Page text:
Have a Break- have a non-distinctive four fingered chocolate bar!
For years now, Nestle has been trying to register the shape of its four finger KitKat as a trademark in the UK.
Nestle has applied to register the three dimensional trade mark in the UK in respect of n respect of goods in class 30, including "chocolate confectionery; cakes; pastries; biscuits; biscuits having a chocolate coating; chocolate coated wafer biscuits".
The IPO initially accepted the application but Cadbury opposed it prior to registration under Article 3 of Council Directive (2008/95/EC). The Article states that a trade mark must not be registered if:
- it is devoid of distinctive character (Article 3(1)(b));
- it consists exclusively of a shape which results from the nature of the goods themselves (Article 3(1)(e)(i); or
- it consists exclusively of a shape which is necessary to obtain a technical result (Article 3(1)(e)(ii)).
Cadbury succeeded in its opposition, the hearing officer finding that:
- Nestle had failed to show that distinctiveness had been acquired;
- the rectangular ‘slab’ shape resulted from the nature of the goods;
- the format of the grooves in the slab, which divides a KitKat into detachable ‘fingers’ and the number of grooves were necessary to obtain a technical result.
Nestle appealed and, on appeal, Mr Justice Arnold referred three questions to the European Court of Justice. Advocate General Wathelet agreed that to prove distinctiveness has been acquired, Nestle would have to show that consumers would identify the commercial origin of the product from the shape alone and not simply that the shape has become associated with the business. However, he did not require evidence that consumers are already relying on the shape as a sole indicator of origin.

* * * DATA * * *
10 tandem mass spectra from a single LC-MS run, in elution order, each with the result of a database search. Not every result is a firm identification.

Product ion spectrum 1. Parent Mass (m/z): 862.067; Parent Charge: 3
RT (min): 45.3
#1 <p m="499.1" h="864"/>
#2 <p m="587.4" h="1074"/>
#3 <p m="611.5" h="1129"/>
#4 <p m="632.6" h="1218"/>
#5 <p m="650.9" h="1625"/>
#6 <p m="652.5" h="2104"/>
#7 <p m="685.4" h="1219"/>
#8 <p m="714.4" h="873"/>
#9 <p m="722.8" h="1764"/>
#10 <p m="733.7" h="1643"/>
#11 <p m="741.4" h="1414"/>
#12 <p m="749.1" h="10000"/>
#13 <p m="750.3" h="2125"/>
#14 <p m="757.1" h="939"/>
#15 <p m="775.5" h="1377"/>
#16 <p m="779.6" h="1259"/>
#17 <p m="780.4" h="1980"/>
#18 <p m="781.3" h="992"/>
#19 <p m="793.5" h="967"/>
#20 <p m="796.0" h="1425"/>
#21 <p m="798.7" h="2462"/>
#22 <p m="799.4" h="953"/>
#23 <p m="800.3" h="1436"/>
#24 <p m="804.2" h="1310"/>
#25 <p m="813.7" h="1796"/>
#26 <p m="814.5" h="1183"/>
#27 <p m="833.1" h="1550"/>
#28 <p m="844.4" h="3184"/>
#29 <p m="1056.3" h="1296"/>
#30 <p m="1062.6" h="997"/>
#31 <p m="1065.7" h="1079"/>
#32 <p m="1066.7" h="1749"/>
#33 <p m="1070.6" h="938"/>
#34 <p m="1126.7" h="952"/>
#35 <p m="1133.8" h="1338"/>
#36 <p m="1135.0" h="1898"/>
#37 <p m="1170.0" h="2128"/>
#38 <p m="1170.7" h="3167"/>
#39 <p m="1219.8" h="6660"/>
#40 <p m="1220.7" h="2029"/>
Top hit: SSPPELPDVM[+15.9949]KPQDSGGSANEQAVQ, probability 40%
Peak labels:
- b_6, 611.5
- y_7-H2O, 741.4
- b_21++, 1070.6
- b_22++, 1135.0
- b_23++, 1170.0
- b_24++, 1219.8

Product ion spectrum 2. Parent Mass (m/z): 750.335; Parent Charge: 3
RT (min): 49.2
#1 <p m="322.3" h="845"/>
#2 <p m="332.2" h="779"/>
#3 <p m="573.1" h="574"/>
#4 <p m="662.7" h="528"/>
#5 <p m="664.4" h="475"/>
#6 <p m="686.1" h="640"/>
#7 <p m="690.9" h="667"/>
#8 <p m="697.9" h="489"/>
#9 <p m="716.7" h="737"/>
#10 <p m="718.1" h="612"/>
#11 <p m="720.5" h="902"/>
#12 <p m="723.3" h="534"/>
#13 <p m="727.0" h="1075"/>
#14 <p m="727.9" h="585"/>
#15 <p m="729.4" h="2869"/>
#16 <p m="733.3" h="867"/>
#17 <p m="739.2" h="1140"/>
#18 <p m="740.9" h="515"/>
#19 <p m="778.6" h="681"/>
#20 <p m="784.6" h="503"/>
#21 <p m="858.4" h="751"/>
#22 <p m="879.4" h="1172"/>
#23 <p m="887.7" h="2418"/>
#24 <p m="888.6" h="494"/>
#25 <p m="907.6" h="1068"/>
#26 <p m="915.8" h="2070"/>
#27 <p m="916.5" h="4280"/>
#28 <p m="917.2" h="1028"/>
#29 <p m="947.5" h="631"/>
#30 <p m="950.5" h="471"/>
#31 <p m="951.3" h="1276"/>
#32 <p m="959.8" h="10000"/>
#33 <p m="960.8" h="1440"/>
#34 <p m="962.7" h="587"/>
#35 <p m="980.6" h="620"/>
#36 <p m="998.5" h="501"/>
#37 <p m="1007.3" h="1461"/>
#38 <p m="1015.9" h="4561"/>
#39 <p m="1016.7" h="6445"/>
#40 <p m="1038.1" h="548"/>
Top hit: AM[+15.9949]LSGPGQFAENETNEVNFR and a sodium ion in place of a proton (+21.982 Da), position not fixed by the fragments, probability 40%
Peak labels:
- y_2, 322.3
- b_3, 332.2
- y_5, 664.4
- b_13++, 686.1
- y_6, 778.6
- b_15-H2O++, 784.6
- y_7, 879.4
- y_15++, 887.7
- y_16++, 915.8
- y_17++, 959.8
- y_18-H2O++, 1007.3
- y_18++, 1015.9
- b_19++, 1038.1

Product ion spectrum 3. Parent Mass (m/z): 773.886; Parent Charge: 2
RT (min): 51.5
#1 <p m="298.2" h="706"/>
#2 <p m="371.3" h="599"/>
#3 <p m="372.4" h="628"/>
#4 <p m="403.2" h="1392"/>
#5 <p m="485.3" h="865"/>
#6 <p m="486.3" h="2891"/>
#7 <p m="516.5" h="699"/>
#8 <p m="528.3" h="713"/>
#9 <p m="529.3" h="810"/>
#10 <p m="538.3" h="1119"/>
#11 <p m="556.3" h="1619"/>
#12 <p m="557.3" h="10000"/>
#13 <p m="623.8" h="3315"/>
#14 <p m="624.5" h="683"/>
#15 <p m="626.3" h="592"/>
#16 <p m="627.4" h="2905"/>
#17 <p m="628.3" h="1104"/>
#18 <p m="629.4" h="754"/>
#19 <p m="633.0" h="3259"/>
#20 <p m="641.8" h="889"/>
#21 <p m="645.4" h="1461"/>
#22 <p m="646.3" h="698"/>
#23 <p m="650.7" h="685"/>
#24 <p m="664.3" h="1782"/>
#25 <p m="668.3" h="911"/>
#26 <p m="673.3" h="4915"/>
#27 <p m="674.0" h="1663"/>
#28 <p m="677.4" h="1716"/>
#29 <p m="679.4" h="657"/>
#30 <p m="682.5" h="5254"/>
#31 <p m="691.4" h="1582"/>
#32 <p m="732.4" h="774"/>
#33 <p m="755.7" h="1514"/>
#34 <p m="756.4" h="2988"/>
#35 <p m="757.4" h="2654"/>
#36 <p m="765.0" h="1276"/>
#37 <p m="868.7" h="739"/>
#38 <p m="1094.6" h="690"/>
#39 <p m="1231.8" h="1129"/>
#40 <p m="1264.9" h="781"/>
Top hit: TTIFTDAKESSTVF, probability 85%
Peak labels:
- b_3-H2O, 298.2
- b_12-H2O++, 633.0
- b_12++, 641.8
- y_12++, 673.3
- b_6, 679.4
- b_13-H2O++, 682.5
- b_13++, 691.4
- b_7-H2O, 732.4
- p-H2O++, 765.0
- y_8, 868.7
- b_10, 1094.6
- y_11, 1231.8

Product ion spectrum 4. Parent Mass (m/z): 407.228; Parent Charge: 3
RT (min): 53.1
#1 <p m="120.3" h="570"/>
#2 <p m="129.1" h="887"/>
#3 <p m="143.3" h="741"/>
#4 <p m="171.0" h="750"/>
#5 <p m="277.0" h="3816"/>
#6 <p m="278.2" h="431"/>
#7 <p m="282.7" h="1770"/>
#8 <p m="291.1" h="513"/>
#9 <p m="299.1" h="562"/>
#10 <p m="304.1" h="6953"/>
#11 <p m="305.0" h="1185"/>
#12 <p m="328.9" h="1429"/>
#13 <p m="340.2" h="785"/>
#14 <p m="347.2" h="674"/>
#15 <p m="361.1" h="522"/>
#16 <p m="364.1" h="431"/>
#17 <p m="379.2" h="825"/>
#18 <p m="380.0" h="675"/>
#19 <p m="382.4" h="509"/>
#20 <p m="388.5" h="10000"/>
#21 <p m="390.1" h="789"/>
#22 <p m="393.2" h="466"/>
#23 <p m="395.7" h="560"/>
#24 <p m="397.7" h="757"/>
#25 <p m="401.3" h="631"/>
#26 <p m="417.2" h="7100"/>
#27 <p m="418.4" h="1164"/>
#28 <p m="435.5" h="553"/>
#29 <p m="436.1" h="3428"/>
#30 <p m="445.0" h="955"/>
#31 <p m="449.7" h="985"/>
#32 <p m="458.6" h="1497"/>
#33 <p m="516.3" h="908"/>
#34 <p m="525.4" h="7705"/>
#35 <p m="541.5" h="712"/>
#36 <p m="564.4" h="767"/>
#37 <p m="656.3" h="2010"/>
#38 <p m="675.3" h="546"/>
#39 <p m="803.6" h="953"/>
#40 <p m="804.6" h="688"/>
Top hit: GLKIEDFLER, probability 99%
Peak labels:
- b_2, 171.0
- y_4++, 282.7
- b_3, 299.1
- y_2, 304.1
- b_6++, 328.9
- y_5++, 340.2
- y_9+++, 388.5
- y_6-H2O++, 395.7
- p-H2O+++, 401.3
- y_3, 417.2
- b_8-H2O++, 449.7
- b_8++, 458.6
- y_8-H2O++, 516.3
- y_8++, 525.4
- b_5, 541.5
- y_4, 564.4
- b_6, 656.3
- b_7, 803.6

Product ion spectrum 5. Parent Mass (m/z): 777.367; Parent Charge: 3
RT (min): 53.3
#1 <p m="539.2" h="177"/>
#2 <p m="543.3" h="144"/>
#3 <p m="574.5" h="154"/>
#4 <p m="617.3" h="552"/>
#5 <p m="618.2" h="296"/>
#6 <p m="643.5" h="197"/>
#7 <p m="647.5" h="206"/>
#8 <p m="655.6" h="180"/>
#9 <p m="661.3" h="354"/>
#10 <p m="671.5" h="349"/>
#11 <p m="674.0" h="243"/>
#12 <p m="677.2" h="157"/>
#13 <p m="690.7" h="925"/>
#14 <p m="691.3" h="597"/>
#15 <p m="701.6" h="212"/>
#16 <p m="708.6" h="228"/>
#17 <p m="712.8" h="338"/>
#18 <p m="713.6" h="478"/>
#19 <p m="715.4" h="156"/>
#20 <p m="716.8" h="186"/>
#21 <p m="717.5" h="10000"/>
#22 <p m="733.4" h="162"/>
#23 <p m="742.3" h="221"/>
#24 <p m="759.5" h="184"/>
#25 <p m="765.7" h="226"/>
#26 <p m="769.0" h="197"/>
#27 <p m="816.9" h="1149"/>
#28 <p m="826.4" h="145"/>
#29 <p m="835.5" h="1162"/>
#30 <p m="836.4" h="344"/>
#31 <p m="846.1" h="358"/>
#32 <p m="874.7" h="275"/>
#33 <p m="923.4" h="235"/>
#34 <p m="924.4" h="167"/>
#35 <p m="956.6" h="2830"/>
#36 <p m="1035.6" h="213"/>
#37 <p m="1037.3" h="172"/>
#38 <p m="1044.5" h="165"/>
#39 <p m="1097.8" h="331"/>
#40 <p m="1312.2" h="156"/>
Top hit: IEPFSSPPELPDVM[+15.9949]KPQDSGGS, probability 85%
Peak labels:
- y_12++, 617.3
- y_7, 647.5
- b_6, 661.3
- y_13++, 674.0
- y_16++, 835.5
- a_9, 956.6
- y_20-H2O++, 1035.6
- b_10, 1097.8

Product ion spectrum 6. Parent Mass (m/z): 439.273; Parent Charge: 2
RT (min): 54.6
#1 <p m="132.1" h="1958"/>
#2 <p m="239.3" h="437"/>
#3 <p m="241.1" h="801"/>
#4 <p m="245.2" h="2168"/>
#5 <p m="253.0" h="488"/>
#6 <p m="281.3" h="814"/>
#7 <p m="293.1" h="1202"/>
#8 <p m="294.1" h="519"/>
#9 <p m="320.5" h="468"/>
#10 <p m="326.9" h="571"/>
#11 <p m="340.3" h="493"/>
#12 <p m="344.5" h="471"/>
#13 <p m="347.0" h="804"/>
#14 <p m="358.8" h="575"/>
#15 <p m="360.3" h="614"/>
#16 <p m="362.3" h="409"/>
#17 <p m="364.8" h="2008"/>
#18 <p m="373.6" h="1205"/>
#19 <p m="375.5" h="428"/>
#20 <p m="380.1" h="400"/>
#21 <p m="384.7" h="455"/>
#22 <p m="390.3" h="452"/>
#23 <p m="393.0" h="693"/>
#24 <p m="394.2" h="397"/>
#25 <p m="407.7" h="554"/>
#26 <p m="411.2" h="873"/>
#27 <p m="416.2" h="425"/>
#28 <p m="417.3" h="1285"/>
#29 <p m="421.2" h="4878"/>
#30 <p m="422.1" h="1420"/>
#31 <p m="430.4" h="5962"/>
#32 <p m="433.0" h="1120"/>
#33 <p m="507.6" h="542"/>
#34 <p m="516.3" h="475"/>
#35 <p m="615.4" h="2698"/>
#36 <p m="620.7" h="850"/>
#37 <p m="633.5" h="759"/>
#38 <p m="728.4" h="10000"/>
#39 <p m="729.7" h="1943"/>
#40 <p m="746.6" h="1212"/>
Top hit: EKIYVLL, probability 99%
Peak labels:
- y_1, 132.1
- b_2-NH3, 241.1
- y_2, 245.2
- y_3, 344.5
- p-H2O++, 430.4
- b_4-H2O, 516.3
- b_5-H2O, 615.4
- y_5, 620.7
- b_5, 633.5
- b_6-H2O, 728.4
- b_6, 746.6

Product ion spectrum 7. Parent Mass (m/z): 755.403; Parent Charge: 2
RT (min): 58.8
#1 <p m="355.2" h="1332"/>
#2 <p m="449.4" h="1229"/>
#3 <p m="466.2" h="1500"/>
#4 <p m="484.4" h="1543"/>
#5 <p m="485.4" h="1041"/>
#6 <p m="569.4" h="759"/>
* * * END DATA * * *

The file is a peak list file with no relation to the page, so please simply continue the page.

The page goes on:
Mr Justice Arnold queried whether, where one of three essential features of the shape results from the nature of the goods themselves (the slab-like overall shape of the chocolate bar) while the other two (the number and format of the grooves) are necessary to obtain a technical result, this would prevent registration of the mark. AG Wathelet found that the provisions of Article 3(1)(e) may be applied cumulatively provided at least one of the provisions "fully applies to the shape" but it is not clear whether this means that at least one of the criteria must apply to all features of the shape. He did clarify that if a shape is a result of the necessary manufacturing process it may be precluded from registration but it does not need to be the case that the shape has a technical function in the final product.
Mr Justice Arnold’s conclusion was therefore, that the mark could not be registered as consumers do not rely on the shape alone to identify a KitKat as the bar also shows the KitKat brand name.
However, the general consensus is that Nestle will continue the battle, particularly as AG Wathelet’s ambiguous comments could be interpreted in their favour. It took Nestle over 40 years to register the ‘Have a Break’ slogan as a trademark so the fight may not be over for quite some time.
Whilst the KitKat may be the only four fingered chocolate bar which immediately springs to mind, apparently others do exist, notably the Norweigen ‘Kvikk Lunsj’ which is also available in the UK.